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Parenting

Every parent has her or his own parenting style, but they all run into similar problems — power struggles, tantrums and manners

6 parenting questions answered

Swedish Covenant Hospital psychologist addresses local parents’ dilemmas at community event
Kate Silver
Contributing writer
Every parent has her or his own parenting style, but they all run into similar problems — power struggles, tantrums and manners

Every parent has her or his own parenting style, but they all run into similar problems — power struggles, tantrums, manners and more.

Dr. Katie Hanson, a health psychologist at Swedish Covenant Hospital, addressed some common parenting issues Tuesday, April 19 during a “Positive Parenting” workshop, organized by KickSprout at Zapatista restaurant in Lincoln Park. Over delicious guacamole and tacos, a dozen area parents with children ranging in age from infant to 4 brought their kid questions to the table.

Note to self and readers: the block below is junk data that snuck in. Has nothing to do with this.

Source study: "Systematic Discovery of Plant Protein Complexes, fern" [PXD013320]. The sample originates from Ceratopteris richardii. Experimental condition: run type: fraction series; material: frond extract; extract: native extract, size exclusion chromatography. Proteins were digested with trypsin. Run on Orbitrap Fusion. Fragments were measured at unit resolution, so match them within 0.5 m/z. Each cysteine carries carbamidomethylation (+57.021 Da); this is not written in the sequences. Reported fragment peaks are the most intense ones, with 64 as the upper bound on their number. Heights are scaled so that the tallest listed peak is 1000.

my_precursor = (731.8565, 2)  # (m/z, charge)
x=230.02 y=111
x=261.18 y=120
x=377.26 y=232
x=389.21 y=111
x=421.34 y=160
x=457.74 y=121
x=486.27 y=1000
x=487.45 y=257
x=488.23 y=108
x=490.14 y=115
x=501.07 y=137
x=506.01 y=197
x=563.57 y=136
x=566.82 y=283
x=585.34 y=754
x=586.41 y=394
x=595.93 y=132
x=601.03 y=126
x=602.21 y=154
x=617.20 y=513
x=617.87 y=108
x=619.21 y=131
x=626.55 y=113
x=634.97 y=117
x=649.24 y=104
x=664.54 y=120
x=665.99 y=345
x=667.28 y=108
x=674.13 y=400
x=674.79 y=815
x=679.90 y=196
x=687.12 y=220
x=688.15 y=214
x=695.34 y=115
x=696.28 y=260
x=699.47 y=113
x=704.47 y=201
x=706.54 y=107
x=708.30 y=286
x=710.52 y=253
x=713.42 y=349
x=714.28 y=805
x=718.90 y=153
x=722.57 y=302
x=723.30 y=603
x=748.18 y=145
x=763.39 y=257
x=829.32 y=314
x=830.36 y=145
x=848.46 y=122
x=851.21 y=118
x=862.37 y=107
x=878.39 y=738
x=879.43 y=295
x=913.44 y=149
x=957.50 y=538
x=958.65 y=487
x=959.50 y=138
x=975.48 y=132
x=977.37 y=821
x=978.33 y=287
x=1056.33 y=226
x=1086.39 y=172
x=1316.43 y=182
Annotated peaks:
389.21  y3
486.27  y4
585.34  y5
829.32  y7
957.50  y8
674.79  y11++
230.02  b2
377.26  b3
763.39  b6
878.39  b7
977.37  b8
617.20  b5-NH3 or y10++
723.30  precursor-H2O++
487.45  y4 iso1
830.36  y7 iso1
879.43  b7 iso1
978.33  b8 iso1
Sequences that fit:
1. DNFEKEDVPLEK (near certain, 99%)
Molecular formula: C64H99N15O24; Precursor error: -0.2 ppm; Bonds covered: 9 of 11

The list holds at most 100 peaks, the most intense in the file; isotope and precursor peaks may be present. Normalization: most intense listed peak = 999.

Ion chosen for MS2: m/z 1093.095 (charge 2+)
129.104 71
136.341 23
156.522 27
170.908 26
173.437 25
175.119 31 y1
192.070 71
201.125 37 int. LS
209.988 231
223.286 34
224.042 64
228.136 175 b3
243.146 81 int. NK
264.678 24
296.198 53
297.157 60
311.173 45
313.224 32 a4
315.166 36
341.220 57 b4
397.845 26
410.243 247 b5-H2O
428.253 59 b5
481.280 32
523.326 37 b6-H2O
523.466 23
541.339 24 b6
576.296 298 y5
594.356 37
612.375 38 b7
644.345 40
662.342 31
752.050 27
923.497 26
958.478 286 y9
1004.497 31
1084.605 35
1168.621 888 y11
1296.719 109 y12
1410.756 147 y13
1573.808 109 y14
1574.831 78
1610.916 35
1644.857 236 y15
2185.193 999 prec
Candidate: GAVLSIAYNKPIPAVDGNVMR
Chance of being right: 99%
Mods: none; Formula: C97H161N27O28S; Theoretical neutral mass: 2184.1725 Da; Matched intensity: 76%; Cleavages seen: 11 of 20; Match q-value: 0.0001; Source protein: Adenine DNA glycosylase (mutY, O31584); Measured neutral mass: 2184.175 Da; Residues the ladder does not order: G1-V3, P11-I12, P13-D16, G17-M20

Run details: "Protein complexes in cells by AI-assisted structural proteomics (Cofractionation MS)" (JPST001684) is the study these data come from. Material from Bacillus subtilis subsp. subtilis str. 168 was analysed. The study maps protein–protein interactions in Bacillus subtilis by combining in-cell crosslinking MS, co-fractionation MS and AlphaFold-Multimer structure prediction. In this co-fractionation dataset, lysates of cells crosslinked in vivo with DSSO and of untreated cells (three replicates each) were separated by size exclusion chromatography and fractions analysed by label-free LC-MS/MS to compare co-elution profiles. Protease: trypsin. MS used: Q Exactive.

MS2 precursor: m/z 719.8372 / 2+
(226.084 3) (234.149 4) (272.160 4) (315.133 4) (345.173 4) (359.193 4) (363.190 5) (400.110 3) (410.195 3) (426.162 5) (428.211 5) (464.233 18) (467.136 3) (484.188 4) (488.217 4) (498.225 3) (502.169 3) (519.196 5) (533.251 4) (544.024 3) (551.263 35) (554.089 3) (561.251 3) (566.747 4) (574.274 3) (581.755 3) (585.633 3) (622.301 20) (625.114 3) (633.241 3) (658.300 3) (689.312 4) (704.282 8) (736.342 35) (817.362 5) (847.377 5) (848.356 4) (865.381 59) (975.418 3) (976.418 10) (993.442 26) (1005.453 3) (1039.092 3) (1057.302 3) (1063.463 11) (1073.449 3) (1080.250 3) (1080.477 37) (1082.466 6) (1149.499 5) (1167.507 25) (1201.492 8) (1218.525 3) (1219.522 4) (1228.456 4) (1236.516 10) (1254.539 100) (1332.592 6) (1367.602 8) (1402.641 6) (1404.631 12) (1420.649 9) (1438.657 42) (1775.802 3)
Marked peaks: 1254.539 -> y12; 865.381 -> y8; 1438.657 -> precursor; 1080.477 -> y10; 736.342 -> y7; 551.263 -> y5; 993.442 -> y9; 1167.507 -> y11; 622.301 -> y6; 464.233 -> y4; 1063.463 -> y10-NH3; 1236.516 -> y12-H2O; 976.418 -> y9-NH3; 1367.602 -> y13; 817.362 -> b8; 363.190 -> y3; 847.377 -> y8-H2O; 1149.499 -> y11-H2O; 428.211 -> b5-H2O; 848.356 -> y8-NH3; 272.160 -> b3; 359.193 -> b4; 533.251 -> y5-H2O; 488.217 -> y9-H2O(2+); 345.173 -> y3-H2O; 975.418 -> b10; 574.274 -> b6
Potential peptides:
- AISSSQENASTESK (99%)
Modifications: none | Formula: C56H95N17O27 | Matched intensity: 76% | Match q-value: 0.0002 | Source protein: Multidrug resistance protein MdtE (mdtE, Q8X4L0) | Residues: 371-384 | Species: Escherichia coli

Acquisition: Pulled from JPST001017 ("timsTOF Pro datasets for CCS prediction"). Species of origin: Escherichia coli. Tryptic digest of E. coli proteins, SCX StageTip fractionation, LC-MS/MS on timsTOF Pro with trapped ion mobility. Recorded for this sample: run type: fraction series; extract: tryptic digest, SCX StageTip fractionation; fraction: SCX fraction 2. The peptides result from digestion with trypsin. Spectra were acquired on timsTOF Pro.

Hanson began by outlining some of the most important parenting tips.

“The most important thing is setting limits,” she said.

Every parent’s limits are different. Some don’t want their kids jumping on beds, others don’t want them taking food out of the kitchen. Regardless of what your limits are, Hanson said it’s important to make them clear and predictable to your children.

“The world is chaotic and sometimes they feel chaotic and out of control,” she said. “Sometimes, when there is a limit, it helps them feel safe.”

She emphasized that once you set your limits, it’s important to be consistent.

“The more consistency you have, the better off you’ll be in the long run,” said Hanson.